Saturday, 27 July 2013

Job 31-35

Here's how the study works: Read the chapters mentioned in the heading during the week and share any words, thoughts, verses that stood out to you. Having a week for several chapters creates the opportunity to revisit them and make additional comments as you feel inclined as well as make comments on other people's insights.

6 comments:

Susan said...

31:2-3 For what is our lot from God above, our heritage from the Almighty on high? Is it not ruin for the wicked, disaster for those who do wrong?

This is where Job went wrong in his thinking. He thinks that “our lot” from God is ruin and disaster for those who do wrong. Yet he has already noted that this does not always happen and certainly not in the short term. Job is still clinging to the misbelief that God works by the formula of doing the right thing automatically means blessing.

Susan said...

32:18 For I am full of words, and the spirit within me compels me;

Was it rather his spirit compelling him or his anger (v.5)? It is so easy to think we are being compelled by God’s Spirit when in reality we are pushing our own agenda. God’s Spirit compels but doesn’t push. He convicts but doesn’t insist. He doesn’t violate our free will.

Susan said...

33:3 My words come from an upright heart; my lips sincerely speak what I know.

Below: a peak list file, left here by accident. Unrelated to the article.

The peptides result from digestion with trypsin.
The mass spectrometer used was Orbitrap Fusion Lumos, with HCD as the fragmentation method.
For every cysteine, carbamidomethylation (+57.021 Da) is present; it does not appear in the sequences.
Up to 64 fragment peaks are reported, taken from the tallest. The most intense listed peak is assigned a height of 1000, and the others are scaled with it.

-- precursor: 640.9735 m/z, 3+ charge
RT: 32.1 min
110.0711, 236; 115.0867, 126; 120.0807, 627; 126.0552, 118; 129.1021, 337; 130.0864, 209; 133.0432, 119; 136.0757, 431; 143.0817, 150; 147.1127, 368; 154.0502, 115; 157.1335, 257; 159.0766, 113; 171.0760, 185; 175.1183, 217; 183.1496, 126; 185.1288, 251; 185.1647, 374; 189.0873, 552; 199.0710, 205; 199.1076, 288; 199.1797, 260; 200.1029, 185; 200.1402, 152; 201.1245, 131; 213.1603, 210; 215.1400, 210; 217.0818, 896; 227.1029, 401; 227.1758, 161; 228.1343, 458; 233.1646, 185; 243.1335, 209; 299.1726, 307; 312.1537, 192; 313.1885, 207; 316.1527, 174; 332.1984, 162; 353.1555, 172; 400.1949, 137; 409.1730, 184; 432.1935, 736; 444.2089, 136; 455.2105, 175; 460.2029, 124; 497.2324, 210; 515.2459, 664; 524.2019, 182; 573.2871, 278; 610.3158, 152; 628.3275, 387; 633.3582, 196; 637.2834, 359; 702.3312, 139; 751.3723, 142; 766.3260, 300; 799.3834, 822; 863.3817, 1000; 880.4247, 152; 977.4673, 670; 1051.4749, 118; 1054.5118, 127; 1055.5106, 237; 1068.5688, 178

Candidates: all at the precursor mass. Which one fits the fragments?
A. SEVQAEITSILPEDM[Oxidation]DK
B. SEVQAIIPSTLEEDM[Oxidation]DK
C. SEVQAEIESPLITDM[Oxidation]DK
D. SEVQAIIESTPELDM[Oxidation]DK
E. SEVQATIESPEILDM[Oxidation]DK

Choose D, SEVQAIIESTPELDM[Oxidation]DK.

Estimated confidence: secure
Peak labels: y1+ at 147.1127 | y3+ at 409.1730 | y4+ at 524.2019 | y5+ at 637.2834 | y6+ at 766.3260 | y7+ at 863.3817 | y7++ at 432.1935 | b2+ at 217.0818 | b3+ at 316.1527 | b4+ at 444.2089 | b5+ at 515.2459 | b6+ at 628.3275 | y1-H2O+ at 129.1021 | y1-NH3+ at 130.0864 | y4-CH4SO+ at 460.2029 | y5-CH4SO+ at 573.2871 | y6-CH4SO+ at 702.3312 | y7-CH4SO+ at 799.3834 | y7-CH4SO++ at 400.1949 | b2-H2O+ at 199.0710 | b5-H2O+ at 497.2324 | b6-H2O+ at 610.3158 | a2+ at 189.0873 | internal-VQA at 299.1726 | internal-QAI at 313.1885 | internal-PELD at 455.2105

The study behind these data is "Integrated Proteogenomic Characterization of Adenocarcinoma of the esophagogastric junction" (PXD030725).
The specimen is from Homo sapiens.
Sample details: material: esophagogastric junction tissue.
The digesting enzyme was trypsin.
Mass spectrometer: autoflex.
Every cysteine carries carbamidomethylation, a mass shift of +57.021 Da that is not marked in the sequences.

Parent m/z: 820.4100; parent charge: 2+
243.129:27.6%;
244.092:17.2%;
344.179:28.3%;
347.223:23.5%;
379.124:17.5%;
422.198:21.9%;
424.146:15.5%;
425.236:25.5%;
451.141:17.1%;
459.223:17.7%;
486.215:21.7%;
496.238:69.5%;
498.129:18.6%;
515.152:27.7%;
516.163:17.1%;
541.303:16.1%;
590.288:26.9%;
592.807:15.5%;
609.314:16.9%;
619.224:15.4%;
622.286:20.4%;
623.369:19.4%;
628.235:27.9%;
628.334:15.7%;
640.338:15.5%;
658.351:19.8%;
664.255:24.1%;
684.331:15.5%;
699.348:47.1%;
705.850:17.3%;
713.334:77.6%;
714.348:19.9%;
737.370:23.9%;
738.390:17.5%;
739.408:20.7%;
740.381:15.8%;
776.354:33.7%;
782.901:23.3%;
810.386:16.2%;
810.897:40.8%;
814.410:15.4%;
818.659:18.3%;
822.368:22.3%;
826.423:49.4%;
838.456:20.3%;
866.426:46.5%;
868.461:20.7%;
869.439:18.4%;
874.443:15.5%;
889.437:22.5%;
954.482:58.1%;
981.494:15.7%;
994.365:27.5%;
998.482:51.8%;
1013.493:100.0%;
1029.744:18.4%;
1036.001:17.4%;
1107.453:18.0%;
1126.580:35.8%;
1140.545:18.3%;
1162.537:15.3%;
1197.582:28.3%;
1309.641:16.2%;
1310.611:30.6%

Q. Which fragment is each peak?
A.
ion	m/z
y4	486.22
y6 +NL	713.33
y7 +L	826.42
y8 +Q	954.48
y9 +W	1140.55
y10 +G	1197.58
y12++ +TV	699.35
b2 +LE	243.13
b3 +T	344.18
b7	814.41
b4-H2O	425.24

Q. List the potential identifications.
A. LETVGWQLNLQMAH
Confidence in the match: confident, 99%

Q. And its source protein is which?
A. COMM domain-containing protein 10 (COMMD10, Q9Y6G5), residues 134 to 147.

It is easy to deceive ourselves, thinking that our hearts are upright yet Jeremiah 17:9 tells us the heart “is deceitfully wicked above all things.” Our words may be sincere but they may also be sincerely wrong. Elihu assumed too much, assumed he knew what was wrong with Job’s attitude but in the end he knew only partially.

Susan said...

34:9 For he says, ‘There is no profit in trying to please God.’

Interesting to compare this with Job 1:5 where Job is trying to please God by offering sacrifices just in case his children had sinned and “this was Job’s regular custom.”

At this point it seems that Job has realized that performing rituals and traditions are not effective ways to please God. He is yet to realize that God wants a relationship not a performance.

Susan said...

35:8 Your wickedness only affects humans like yourself, and your righteousness only other people.

(From Constable’s Commentary) “There is no place in Elihu’s theology for doing God’s will out of love for him…there is no place for him in the role of a Father who can be hurt or pleased by man.”

Elihu’s concept of God falls short of the Biblical picture of a caring Father who is interested in the lives of those he created. Yet ultimately it suited Elihu to think this way so his theology is not disturbed. He doesn’t need to wrestle with the mystery of a loving Father who allows suffering.

Susan said...

35:12-16 (From Constable’s Commentary) "It is always possible to think of a reason for unanswered prayer. The trite explanation, which we hear all too often, is that 'You didn't have enough faith', or 'You prayed from the wrong motive', or 'You must have some hidden, unconfessed sin'. This diagnosis is always applicable. Everyone who prays is aware of the weakness of his faith; everyone with a scrap of self-knowledge knows that his motives are always mixed; everyone who searches his conscience can find no end of fresh sins to be dealt with. If no prayers could be offered and none answered, until all these conditions were satisfied, none would ever be offered and none answered. The Elihus of this world do not care about the cruelty of their perfectionist advice and its unreality. Their theory is saved; that is what matters."